But the climate is changing for the programming language ecosystem; programmers are increasingly dealing with so-called big data (datasets of terabytes and up) and wishing to exploit multicore computers or computing clusters effectively to process it. And this means using parallel processing—something Java wasn’t previously friendly to.

You may have come across programming ideas from other programming niches (for example, Google’s map-reduce or the relative ease of data manipulation using database query languages such as SQL) that help you work with large volumes of data and multicore CPUs. Figure 1.1 summarizes the language ecosystem pictorially: think of the landscape as the space of programming problems and the dominant vegetation for a particular bit of ground as the favorite language for that program. Climate change is the idea that new hardware or new programming influences (for example, “Why can’t I program in SQL-like style?”) mean that different languages become the language of choice for new projects, just like increasing regional temperatures mean grapes now thrive in higher latitudes. But of course there’s hysteresis—many an old farmer will keep raising traditional crops. In summary, new languages are appearing and becoming increasingly popular because they’ve adapted quickly to the climate change.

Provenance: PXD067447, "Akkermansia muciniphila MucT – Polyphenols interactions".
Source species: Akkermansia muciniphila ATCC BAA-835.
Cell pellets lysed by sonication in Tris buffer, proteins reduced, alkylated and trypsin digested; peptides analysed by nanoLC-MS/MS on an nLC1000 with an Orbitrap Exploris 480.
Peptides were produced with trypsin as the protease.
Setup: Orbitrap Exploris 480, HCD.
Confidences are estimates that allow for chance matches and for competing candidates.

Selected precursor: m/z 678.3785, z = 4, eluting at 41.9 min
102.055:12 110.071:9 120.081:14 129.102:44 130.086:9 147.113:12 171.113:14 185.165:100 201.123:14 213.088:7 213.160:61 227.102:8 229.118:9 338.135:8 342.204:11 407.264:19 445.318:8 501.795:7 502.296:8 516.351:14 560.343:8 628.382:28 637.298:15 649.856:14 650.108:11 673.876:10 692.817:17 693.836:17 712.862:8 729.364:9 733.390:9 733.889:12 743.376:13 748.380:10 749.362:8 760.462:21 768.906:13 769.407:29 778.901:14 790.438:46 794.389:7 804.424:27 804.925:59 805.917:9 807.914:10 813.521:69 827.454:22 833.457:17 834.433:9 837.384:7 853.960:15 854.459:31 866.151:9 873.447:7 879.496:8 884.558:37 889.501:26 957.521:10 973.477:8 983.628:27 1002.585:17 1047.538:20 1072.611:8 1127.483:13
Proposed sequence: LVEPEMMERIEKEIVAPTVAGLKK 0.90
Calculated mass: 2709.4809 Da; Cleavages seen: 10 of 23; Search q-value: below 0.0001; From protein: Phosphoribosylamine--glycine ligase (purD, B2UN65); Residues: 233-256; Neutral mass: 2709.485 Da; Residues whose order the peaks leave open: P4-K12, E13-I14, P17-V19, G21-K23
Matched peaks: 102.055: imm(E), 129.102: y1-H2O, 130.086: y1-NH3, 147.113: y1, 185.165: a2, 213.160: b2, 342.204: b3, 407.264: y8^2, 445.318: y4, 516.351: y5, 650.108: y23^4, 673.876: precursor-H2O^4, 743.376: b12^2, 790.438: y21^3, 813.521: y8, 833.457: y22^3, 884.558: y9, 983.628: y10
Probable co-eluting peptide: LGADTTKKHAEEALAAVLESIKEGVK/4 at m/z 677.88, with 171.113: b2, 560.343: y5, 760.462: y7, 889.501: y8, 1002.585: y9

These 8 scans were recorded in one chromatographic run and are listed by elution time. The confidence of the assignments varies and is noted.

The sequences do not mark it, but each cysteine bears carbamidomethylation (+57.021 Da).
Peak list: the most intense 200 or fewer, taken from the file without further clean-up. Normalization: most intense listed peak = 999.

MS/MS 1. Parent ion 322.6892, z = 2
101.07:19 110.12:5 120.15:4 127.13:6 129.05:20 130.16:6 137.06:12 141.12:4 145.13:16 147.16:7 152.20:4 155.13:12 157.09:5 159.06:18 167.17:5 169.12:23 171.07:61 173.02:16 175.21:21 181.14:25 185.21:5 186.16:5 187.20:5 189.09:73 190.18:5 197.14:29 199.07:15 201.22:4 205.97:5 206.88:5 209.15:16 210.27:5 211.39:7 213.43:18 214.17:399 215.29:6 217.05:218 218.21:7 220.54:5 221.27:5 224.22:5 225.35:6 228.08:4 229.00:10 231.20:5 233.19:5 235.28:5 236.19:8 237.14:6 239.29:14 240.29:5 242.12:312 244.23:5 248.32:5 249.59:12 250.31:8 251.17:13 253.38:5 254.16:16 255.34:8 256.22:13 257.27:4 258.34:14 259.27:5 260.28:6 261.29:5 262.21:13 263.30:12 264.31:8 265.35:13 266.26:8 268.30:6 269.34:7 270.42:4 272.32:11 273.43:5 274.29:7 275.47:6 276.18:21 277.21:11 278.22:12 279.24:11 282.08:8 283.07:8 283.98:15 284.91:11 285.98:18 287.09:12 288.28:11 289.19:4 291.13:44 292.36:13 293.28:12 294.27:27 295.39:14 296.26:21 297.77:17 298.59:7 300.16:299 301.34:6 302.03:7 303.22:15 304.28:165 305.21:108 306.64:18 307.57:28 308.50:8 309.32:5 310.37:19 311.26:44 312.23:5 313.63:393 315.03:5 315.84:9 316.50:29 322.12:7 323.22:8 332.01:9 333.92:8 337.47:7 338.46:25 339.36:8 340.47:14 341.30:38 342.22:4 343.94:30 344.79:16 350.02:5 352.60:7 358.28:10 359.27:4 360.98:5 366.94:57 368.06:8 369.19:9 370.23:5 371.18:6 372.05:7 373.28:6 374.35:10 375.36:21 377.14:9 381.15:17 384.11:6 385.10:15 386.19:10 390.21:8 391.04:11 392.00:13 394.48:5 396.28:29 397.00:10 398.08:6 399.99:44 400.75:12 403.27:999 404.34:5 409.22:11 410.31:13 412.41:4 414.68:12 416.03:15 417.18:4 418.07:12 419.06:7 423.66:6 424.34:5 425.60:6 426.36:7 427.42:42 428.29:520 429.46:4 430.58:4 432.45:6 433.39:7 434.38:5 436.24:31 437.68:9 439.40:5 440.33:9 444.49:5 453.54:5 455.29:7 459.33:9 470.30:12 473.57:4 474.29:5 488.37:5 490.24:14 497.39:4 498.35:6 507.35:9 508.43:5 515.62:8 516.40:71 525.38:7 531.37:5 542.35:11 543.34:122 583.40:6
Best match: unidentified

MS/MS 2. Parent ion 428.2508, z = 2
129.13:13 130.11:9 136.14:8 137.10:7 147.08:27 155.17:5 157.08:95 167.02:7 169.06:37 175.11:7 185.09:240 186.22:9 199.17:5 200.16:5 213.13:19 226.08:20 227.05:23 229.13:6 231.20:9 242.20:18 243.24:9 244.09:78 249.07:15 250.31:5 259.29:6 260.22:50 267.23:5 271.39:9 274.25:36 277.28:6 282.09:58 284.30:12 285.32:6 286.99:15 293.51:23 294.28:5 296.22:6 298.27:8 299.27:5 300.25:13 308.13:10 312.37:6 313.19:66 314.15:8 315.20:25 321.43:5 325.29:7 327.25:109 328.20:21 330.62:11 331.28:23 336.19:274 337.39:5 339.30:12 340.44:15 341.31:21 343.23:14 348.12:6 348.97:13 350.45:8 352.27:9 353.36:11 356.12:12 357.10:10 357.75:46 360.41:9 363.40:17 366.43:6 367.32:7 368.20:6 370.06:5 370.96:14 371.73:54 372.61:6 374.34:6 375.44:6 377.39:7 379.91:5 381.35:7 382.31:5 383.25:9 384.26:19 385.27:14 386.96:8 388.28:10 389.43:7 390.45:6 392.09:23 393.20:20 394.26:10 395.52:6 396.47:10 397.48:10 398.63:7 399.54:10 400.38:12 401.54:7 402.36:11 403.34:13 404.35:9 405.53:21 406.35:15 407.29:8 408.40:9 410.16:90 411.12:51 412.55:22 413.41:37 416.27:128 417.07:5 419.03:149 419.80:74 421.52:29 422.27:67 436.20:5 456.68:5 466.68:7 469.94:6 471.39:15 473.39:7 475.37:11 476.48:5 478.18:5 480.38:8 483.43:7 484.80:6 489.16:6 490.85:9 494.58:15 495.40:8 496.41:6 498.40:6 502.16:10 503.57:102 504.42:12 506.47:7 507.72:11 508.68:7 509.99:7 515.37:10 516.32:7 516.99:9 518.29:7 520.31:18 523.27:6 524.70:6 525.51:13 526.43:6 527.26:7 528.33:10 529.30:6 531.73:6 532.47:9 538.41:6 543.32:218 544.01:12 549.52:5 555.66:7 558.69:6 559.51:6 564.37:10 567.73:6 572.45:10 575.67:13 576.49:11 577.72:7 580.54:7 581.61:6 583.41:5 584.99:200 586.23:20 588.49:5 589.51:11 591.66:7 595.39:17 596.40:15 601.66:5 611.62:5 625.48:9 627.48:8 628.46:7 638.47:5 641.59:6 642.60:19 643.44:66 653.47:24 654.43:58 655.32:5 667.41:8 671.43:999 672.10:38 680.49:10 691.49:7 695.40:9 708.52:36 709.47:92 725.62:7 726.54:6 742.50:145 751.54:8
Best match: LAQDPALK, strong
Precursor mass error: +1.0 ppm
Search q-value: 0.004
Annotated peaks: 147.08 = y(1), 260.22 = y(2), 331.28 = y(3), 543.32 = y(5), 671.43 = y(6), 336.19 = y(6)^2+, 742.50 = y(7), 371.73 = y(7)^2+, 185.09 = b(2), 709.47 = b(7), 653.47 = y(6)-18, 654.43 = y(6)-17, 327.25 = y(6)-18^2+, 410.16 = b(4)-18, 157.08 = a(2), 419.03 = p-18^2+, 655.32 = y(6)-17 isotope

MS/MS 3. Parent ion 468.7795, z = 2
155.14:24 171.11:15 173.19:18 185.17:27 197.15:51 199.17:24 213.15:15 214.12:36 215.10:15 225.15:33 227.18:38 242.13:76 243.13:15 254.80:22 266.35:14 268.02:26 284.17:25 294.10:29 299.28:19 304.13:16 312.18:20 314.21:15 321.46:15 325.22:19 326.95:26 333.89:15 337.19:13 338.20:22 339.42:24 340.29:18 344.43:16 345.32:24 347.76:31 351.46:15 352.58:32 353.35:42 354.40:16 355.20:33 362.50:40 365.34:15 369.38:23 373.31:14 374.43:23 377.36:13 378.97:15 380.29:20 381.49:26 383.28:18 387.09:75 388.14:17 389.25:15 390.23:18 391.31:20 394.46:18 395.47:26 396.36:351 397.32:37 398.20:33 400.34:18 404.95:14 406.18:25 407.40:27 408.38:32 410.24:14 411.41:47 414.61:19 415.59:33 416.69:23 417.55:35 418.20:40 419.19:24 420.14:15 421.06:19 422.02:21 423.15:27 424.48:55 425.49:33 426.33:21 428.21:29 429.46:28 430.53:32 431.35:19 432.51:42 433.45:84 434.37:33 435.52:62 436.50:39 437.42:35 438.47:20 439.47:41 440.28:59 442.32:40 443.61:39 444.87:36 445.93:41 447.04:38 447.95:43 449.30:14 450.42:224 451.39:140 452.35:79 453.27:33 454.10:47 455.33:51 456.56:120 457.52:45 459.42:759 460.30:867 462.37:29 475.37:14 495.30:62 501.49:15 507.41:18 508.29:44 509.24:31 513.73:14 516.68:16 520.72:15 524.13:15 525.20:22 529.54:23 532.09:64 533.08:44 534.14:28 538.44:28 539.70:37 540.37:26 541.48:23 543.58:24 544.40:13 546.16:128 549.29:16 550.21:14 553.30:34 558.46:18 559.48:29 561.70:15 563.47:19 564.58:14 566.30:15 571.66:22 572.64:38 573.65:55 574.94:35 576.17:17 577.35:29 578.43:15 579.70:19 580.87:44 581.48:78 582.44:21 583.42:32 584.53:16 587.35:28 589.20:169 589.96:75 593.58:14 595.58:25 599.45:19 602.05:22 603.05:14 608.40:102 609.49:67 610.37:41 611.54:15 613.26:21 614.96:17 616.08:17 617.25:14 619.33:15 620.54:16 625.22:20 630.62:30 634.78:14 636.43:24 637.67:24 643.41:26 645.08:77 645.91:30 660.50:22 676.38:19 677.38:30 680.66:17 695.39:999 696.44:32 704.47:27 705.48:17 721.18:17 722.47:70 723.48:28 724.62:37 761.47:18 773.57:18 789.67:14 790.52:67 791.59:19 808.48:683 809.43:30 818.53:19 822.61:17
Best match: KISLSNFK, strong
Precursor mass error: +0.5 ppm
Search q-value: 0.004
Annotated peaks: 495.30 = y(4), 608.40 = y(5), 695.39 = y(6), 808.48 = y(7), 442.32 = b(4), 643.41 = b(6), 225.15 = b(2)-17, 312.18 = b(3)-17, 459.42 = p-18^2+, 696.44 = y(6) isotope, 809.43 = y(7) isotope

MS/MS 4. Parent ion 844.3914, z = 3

The main benefit of Java 8 to a programmer is that it provides more programming tools and concepts to solve new or existing programming problems more quickly or, more importantly, in a more concise, more easily maintainable way. Although the concepts are new to Java, they’ve proved powerful in niche research-like languages. We highlight and develop the ideas behind three such programming concepts that have driven the development of the Java 8 features to exploit parallelism and write more concise code in general. We introduce them in a slightly different order from the rest of the book to enable a Unix-based analogy and to expose the “need this because of that” dependencies in Java 8’s new parallelism for multicore.

¹ Multicore CPUs have separate caches (fast memory) attached to each processor core. Locking requires these to be synchronized, requiring relatively slow cache-coherency-protocol intercore communication.


Raoul-Gabriel Urma, Mario Fusco, and Alan Mycroft